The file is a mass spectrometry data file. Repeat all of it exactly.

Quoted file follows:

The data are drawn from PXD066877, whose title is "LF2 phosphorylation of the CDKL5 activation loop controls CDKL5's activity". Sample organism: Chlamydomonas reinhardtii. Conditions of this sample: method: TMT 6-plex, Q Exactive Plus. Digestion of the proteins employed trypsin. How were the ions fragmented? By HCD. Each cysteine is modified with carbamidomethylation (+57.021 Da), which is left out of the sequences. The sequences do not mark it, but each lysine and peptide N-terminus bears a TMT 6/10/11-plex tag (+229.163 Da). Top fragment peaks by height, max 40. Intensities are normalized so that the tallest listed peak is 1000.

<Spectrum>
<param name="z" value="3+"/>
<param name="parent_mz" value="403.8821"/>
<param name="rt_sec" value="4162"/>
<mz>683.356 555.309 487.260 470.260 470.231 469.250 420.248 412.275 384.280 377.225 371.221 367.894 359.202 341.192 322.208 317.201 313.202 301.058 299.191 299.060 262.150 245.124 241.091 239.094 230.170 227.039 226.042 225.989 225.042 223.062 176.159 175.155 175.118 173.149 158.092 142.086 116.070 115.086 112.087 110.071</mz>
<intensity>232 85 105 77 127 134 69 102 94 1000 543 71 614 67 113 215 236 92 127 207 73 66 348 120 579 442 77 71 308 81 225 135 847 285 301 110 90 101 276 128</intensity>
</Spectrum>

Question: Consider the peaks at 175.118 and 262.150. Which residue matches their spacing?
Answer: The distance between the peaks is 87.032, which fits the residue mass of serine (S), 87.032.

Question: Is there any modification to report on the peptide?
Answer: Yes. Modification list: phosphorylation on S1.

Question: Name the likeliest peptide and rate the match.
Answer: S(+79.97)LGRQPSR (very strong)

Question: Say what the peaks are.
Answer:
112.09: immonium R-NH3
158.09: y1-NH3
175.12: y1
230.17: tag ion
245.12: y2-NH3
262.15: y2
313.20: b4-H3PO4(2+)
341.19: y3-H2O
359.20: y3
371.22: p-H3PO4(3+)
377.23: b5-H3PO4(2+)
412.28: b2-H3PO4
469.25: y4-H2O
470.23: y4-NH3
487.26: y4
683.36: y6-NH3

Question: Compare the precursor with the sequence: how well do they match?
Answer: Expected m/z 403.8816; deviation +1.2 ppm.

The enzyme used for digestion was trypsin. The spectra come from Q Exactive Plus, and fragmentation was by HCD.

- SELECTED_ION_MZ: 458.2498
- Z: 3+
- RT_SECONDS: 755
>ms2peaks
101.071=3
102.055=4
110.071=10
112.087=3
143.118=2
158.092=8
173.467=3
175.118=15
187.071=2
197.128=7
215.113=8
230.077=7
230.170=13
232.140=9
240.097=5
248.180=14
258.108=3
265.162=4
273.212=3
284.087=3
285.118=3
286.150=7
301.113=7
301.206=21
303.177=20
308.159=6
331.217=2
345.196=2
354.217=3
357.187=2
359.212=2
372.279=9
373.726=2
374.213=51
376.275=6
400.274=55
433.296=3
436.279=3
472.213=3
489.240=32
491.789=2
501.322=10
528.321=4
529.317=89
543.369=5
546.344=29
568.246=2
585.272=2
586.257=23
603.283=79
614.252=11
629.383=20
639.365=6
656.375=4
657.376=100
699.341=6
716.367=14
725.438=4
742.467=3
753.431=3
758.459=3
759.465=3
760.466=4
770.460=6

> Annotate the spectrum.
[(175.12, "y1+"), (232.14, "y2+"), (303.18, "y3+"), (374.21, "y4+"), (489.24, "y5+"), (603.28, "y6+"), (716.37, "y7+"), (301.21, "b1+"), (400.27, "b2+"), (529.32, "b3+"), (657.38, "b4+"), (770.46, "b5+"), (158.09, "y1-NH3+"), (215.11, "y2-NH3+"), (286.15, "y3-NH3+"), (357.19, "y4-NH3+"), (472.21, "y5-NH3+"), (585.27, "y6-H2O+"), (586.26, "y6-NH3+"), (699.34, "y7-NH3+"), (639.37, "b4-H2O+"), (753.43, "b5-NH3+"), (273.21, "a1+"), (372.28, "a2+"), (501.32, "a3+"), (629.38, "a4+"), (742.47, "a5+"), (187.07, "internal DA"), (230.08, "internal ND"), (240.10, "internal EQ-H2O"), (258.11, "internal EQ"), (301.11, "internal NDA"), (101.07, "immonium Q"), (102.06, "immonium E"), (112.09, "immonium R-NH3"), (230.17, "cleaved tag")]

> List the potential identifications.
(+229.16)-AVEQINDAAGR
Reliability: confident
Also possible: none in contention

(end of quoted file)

The data are drawn from PXD066877, whose title is "LF2 phosphorylation of the CDKL5 activation loop controls CDKL5's activity". Sample organism: Chlamydomonas reinhardtii. Conditions of this sample: method: TMT 6-plex, Q Exactive Plus. Digestion of the proteins employed trypsin. How were the ions fragmented? By HCD. Each cysteine is modified with carbamidomethylation (+57.021 Da), which is left out of the sequences. The sequences do not mark it, but each lysine and peptide N-terminus bears a TMT 6/10/11-plex tag (+229.163 Da). Top fragment peaks by height, max 40. Intensities are normalized so that the tallest listed peak is 1000.

<Spectrum>
<param name="z" value="3+"/>
<param name="parent_mz" value="403.8821"/>
<param name="rt_sec" value="4162"/>
<mz>683.356 555.309 487.260 470.260 470.231 469.250 420.248 412.275 384.280 377.225 371.221 367.894 359.202 341.192 322.208 317.201 313.202 301.058 299.191 299.060 262.150 245.124 241.091 239.094 230.170 227.039 226.042 225.989 225.042 223.062 176.159 175.155 175.118 173.149 158.092 142.086 116.070 115.086 112.087 110.071</mz>
<intensity>232 85 105 77 127 134 69 102 94 1000 543 71 614 67 113 215 236 92 127 207 73 66 348 120 579 442 77 71 308 81 225 135 847 285 301 110 90 101 276 128</intensity>
</Spectrum>

Question: Consider the peaks at 175.118 and 262.150. Which residue matches their spacing?
Answer: The distance between the peaks is 87.032, which fits the residue mass of serine (S), 87.032.

Question: Is there any modification to report on the peptide?
Answer: Yes. Modification list: phosphorylation on S1.

Question: Name the likeliest peptide and rate the match.
Answer: S(+79.97)LGRQPSR (very strong)

Question: Say what the peaks are.
Answer:
112.09: immonium R-NH3
158.09: y1-NH3
175.12: y1
230.17: tag ion
245.12: y2-NH3
262.15: y2
313.20: b4-H3PO4(2+)
341.19: y3-H2O
359.20: y3
371.22: p-H3PO4(3+)
377.23: b5-H3PO4(2+)
412.28: b2-H3PO4
469.25: y4-H2O
470.23: y4-NH3
487.26: y4
683.36: y6-NH3

Question: Compare the precursor with the sequence: how well do they match?
Answer: Expected m/z 403.8816; deviation +1.2 ppm.

The enzyme used for digestion was trypsin. The spectra come from Q Exactive Plus, and fragmentation was by HCD.

- SELECTED_ION_MZ: 458.2498
- Z: 3+
- RT_SECONDS: 755
>ms2peaks
101.071=3
102.055=4
110.071=10
112.087=3
143.118=2
158.092=8
173.467=3
175.118=15
187.071=2
197.128=7
215.113=8
230.077=7
230.170=13
232.140=9
240.097=5
248.180=14
258.108=3
265.162=4
273.212=3
284.087=3
285.118=3
286.150=7
301.113=7
301.206=21
303.177=20
308.159=6
331.217=2
345.196=2
354.217=3
357.187=2
359.212=2
372.279=9
373.726=2
374.213=51
376.275=6
400.274=55
433.296=3
436.279=3
472.213=3
489.240=32
491.789=2
501.322=10
528.321=4
529.317=89
543.369=5
546.344=29
568.246=2
585.272=2
586.257=23
603.283=79
614.252=11
629.383=20
639.365=6
656.375=4
657.376=100
699.341=6
716.367=14
725.438=4
742.467=3
753.431=3
758.459=3
759.465=3
760.466=4
770.460=6

> Annotate the spectrum.
[(175.12, "y1+"), (232.14, "y2+"), (303.18, "y3+"), (374.21, "y4+"), (489.24, "y5+"), (603.28, "y6+"), (716.37, "y7+"), (301.21, "b1+"), (400.27, "b2+"), (529.32, "b3+"), (657.38, "b4+"), (770.46, "b5+"), (158.09, "y1-NH3+"), (215.11, "y2-NH3+"), (286.15, "y3-NH3+"), (357.19, "y4-NH3+"), (472.21, "y5-NH3+"), (585.27, "y6-H2O+"), (586.26, "y6-NH3+"), (699.34, "y7-NH3+"), (639.37, "b4-H2O+"), (753.43, "b5-NH3+"), (273.21, "a1+"), (372.28, "a2+"), (501.32, "a3+"), (629.38, "a4+"), (742.47, "a5+"), (187.07, "internal DA"), (230.08, "internal ND"), (240.10, "internal EQ-H2O"), (258.11, "internal EQ"), (301.11, "internal NDA"), (101.07, "immonium Q"), (102.06, "immonium E"), (112.09, "immonium R-NH3"), (230.17, "cleaved tag")]

> List the potential identifications.
(+229.16)-AVEQINDAAGR
Reliability: confident
Also possible: none in contention